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06.09.2019 | Ausgabe 6/2019 Open Access

Journal of Cancer Survivorship 6/2019

Cancer survivors who fully participate in the PROFILES registry have better health-related quality of life than those who drop out

Zeitschrift:
Journal of Cancer Survivorship > Ausgabe 6/2019
Autoren:
Imogen Ramsey, Belle H. de Rooij, Floortje Mols, Nadia Corsini, Nicole J. E. Horevoorts, Marion Eckert, Lonneke V. van de Poll-Franse
Wichtige Hinweise

Electronic supplementary material

The online version of this article (https://​doi.​org/​10.​1007/​s11764-019-00793-7) contains supplementary material, which is available to authorized users.
The original version of this article was revised: In figure 2, the part labels has been changed to ‘i’ and ‘j’ instead of ‘a’ and ‘b’.
A correction to this article is available online at https://​doi.​org/​10.​1007/​s11764-019-00813-6.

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Springer Nature remains neutral with regard to jurisdictional claims in published maps and institutional affiliations.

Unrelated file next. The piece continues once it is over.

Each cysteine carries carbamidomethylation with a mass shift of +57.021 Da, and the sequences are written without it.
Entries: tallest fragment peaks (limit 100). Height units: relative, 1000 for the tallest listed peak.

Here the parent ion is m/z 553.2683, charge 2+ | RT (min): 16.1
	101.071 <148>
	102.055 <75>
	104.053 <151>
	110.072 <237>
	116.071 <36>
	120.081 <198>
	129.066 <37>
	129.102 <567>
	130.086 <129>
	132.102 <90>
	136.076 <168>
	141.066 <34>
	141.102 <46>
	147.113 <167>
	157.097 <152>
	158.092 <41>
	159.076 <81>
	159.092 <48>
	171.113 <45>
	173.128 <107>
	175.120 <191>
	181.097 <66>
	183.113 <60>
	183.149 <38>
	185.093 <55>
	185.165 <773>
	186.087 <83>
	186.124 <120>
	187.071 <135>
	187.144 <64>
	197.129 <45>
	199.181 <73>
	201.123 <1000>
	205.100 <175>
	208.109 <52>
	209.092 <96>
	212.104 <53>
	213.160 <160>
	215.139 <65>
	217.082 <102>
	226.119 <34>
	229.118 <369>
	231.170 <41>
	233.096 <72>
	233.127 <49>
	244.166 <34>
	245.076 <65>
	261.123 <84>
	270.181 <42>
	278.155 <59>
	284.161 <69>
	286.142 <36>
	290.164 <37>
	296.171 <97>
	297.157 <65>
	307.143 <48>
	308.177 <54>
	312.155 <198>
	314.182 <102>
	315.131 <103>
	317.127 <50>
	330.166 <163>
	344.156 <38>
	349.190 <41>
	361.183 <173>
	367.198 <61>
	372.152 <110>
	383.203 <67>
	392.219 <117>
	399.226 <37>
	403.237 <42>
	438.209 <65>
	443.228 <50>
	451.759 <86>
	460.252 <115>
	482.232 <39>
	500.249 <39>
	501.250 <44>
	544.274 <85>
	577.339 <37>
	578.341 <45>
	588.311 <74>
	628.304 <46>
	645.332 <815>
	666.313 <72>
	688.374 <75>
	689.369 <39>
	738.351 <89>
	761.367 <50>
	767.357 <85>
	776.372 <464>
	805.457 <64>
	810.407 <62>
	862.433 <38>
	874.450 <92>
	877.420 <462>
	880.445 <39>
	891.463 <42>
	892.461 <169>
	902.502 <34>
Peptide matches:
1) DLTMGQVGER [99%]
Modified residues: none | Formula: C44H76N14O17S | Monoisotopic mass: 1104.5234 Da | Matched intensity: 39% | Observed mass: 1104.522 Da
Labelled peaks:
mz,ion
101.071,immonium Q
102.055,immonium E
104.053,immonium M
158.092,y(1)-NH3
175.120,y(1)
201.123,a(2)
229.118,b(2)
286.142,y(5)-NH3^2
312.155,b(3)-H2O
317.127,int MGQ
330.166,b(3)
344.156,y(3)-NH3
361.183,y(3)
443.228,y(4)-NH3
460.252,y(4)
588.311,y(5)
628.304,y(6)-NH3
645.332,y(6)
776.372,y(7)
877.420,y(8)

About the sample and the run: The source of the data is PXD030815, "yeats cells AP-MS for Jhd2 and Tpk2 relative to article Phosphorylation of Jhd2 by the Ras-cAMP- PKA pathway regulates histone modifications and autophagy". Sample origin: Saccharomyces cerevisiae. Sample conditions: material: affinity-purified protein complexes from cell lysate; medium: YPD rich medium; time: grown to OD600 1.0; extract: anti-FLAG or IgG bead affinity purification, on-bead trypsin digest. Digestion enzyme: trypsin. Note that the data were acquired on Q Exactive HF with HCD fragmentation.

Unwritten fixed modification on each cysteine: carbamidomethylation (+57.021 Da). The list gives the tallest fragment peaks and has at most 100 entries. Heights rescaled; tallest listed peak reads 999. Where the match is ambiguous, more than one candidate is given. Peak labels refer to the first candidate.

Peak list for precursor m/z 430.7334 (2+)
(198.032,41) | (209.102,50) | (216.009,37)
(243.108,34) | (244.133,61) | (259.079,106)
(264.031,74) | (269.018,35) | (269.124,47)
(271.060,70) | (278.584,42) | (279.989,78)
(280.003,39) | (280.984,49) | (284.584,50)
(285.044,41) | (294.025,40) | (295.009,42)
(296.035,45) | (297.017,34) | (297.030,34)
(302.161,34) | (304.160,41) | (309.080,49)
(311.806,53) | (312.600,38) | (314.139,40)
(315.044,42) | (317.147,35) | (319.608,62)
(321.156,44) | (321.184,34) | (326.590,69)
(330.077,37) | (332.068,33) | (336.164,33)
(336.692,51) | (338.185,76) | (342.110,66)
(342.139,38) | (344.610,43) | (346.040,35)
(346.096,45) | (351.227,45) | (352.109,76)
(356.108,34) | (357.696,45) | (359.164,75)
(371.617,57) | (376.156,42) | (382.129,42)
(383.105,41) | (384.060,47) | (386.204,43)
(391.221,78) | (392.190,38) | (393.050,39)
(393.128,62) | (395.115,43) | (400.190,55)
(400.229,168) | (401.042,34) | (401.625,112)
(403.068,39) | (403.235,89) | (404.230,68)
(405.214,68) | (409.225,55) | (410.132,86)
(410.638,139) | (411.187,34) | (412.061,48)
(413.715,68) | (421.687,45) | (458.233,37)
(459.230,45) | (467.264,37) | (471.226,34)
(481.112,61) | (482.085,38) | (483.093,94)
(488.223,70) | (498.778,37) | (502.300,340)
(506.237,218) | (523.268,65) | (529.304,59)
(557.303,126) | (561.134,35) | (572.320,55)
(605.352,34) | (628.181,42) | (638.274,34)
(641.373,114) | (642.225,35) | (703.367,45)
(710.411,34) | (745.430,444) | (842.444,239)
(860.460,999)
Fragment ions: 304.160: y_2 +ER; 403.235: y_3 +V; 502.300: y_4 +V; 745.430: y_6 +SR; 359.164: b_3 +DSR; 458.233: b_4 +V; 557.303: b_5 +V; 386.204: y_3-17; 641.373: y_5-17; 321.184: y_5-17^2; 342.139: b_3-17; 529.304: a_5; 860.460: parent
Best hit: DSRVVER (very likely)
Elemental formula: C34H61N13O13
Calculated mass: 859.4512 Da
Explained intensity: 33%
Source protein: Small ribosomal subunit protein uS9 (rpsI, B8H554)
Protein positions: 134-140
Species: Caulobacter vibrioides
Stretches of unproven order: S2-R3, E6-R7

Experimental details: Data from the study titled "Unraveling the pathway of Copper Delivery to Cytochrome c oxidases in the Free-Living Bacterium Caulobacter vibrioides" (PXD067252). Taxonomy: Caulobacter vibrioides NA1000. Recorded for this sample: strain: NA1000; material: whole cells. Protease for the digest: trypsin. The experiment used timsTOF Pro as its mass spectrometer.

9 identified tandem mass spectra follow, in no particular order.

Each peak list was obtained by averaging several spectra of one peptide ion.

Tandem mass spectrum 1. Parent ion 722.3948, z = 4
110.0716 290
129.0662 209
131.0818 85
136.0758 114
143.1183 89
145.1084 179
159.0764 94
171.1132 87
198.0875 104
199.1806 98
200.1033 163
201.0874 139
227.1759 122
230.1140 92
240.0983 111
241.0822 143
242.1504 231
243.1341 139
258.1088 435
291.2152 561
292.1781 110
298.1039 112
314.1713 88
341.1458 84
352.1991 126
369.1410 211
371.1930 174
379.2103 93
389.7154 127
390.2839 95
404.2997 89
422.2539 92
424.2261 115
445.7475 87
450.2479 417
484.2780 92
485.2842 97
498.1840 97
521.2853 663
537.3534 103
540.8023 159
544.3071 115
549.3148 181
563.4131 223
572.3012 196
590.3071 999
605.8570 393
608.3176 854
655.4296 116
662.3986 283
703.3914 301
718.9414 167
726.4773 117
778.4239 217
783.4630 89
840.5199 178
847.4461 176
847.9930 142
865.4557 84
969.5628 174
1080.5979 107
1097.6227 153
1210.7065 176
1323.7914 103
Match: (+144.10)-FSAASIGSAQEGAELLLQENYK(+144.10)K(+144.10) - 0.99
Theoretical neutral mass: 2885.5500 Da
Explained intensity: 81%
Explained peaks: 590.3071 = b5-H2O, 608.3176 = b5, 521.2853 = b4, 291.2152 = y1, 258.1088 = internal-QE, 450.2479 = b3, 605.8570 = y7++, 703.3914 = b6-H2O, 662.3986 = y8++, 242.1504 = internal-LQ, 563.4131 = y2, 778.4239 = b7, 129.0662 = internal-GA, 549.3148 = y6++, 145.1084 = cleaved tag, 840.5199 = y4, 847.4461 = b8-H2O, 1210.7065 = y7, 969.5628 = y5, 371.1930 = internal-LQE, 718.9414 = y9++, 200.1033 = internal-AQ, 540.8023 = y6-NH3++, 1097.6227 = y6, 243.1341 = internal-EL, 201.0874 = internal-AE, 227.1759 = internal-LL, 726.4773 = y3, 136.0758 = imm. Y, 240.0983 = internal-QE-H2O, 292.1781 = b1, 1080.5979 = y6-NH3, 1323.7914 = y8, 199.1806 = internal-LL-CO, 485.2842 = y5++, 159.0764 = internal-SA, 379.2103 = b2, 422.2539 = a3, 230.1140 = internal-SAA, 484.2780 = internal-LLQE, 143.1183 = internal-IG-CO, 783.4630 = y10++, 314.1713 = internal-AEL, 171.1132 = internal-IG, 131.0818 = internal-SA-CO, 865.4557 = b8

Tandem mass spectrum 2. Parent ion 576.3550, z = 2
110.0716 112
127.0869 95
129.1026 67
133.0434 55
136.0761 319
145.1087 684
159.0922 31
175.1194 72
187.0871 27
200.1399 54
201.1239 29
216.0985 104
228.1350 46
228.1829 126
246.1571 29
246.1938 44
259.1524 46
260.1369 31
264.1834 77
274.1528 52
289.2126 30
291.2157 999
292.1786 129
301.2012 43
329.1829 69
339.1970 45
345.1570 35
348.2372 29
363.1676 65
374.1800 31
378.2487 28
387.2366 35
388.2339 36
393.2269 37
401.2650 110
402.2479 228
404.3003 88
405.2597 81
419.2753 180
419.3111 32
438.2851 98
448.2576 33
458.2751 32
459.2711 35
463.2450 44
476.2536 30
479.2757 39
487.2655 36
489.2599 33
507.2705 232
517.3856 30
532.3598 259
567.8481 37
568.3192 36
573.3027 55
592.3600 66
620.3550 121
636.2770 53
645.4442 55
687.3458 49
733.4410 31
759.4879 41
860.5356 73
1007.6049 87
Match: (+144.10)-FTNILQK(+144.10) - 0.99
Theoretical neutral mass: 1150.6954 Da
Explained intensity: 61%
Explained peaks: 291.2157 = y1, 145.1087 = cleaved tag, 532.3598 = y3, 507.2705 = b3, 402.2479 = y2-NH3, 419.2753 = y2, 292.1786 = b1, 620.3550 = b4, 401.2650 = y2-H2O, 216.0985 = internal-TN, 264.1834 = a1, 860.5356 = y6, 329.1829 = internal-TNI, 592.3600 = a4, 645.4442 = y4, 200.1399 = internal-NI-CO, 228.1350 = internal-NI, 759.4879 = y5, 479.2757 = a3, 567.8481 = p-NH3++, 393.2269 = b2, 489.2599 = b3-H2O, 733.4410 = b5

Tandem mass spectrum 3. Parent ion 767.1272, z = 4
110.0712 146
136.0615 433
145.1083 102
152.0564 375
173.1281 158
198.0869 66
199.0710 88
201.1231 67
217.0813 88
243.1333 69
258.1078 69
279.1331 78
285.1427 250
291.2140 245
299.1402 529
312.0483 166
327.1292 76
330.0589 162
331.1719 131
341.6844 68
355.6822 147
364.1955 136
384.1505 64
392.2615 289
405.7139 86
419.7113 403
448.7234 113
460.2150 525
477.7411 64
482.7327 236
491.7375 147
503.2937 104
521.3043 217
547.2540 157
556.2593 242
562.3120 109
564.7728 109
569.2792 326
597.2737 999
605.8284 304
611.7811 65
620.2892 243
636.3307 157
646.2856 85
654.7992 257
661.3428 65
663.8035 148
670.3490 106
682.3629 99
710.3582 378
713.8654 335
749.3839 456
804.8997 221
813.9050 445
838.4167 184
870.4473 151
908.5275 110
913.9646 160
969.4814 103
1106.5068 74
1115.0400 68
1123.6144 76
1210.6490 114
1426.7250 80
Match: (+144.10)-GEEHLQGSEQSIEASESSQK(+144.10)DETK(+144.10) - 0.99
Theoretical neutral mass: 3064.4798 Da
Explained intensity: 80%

Abstract

Purpose

Attrition and subsequent missing data pose a challenge in longitudinal research in oncology. This study examined factors associated with attrition in the PROFILES registry, and its impact on observed health-related quality of life (HRQOL) estimates.

Methods

Sociodemographic, clinical, and HRQOL data were collected annually from a cohort of 2625 colorectal cancer survivors between 2010 and 2015. Participant characteristics according to time of dropout were compared using analysis of variance and chi-square tests. Predictors of attrition were examined in logistic regression analysis. Multilevel linear mixed models were constructed to investigate associations between attrition and HRQOL over time.

Results

Participants who dropped out were more likely to be female (OR = 1.23, CI = 1.02–1.47), older (OR = 1.20, CI = 1.09–1.33), less educated (OR = 1.64, CI = 1.30–2.11), and to have depressive symptoms (OR = 1.84, CI = 1.39–2.44) than full responders, and less likely to have high socioeconomic status (OR = 0.74, CI = 0.61–0.94). Participants who dropped out earlier reported significantly worse HRQOL, functioning, and psychosocial symptoms, which declined at a steeper rate over time, than full responders.

Conclusions

Cancer survivors’ HRQOL may be overestimated in longitudinal research due to attrition of the most unwell participants.

Implications for Cancer Survivors

Cancer survivors with the poorest health are at risk of dropping out of PROFILES and possibly withdrawing from other activities. Optimizing participation in PROFILES—a potential mechanism for providing information and access to support—is an avenue for keeping this group engaged.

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